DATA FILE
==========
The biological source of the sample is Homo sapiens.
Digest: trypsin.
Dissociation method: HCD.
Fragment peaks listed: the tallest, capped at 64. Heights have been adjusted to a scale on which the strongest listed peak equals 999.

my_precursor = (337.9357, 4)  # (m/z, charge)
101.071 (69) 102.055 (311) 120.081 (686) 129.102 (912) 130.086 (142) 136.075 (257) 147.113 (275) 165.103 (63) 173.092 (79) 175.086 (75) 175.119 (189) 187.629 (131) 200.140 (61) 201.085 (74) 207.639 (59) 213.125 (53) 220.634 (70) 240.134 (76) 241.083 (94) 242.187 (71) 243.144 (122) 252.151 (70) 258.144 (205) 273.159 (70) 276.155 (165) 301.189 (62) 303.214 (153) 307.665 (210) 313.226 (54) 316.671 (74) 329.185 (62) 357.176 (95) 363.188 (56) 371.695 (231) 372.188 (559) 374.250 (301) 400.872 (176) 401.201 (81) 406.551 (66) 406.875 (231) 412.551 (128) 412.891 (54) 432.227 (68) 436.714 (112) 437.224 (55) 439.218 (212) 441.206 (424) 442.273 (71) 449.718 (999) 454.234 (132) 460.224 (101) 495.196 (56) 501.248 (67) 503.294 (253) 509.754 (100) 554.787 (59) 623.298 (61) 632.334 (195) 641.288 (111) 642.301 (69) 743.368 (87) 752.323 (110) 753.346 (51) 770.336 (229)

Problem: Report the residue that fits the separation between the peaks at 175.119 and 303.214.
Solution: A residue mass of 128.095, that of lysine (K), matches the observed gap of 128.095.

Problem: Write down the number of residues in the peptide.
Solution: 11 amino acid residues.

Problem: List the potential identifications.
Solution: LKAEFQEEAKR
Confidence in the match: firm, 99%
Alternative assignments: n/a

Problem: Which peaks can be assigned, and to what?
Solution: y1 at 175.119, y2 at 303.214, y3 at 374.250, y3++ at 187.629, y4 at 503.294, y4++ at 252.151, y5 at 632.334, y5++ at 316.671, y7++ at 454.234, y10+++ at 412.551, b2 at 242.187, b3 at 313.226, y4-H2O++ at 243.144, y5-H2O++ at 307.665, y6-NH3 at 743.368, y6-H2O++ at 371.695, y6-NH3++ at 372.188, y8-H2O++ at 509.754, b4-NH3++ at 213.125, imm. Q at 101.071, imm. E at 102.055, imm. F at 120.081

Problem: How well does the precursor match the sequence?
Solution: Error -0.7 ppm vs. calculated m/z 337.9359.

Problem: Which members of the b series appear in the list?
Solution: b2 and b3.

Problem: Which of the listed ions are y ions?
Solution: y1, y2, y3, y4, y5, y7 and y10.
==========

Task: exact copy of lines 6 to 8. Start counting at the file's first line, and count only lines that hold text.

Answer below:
101.071 (69) 102.055 (311) 120.081 (686) 129.102 (912) 130.086 (142) 136.075 (257) 147.113 (275) 165.103 (63) 173.092 (79) 175.086 (75) 175.119 (189) 187.629 (131) 200.140 (61) 201.085 (74) 207.639 (59) 213.125 (53) 220.634 (70) 240.134 (76) 241.083 (94) 242.187 (71) 243.144 (122) 252.151 (70) 258.144 (205) 273.159 (70) 276.155 (165) 301.189 (62) 303.214 (153) 307.665 (210) 313.226 (54) 316.671 (74) 329.185 (62) 357.176 (95) 363.188 (56) 371.695 (231) 372.188 (559) 374.250 (301) 400.872 (176) 401.201 (81) 406.551 (66) 406.875 (231) 412.551 (128) 412.891 (54) 432.227 (68) 436.714 (112) 437.224 (55) 439.218 (212) 441.206 (424) 442.273 (71) 449.718 (999) 454.234 (132) 460.224 (101) 495.196 (56) 501.248 (67) 503.294 (253) 509.754 (100) 554.787 (59) 623.298 (61) 632.334 (195) 641.288 (111) 642.301 (69) 743.368 (87) 752.323 (110) 753.346 (51) 770.336 (229)

Problem: Report the residue that fits the separation between the peaks at 175.119 and 303.214.
Solution: A residue mass of 128.095, that of lysine (K), matches the observed gap of 128.095.